The halo could eventually be introduced to more junior open-wheeler categories with the FIA looking to “cascade it down” once the device has been mastered in Formula 1.
The news comes after the FIA last month confirmed that F1 cars would have to run the halo from 2018.
IndyCar is investigating cockpit protection devices as part of the development of its new bodykit, which has been designed to accommodate the potential addition of a ‘shield’, and the new Formula E car due in 2018/19 is expected to feature a halo.
FIA safety director Laurent Mekies has confirmed that the plan with the halo has always been to have something that can eventually be used in all types of single-seaters.
“There would be no additional frontal protection without a possibility to put it into the other formulas,” he told Autosport.
“It does not mean that it is strictly the same versions, but as a concept, nobody will accept that only the top guys are protected, and this is certainly not the route we are favouring.
“F1 is the best possible environment to experiment and research these sorts of things, and so naturally this is where we are developing it.
“But the intention is obviously to cascade it down.”
While the halo has split opinion among F1 drivers, it has been publicly backed by Grand Prix Drivers’ Association chairman Alex Wurz.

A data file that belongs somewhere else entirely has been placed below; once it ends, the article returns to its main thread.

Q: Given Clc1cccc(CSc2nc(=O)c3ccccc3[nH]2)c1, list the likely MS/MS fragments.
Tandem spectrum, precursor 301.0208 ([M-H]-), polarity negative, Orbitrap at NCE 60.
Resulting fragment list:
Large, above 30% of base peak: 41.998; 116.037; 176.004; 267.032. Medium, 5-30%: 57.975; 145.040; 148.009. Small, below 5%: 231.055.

Mekies said consultation with drivers was crucial to the FIA.
“Drivers are very supportive of the safety effort, and we have a very direct relationship with the GPDA,” he explained. “We exchange a lot.
“It’s not enough to have good ideas, if you are unable to convince the people around you that these ideas are good, and should be supported, then they are useless.
“The president of the FIA (Jean Todt) is pushing us all the time to speak with the drivers; they are in the cars, so speak with them, to a greater extent than we would do otherwise.
“And in the end this is where we also get the inspirations about what we have to push, and how hard we have to push.”
Mekies said the FIA would not slow down in its pursuit of great motorsport safety, and said its work extended well beyond well-publicised examples like the halo.
“In F1 because everything is pushed so much to the limit, you have implications; as soon as you change something it has consequences for something else, so maybe you speak about it a bit more,” he said.
“But we do that all year long through the technical working groups of each category.
“As the FIA we are structured with research groups, and in these research groups, everybody is participating.
“IndyCar, NASCAR, all the players are there, because it’s about putting together what we know to make things better for everybody.”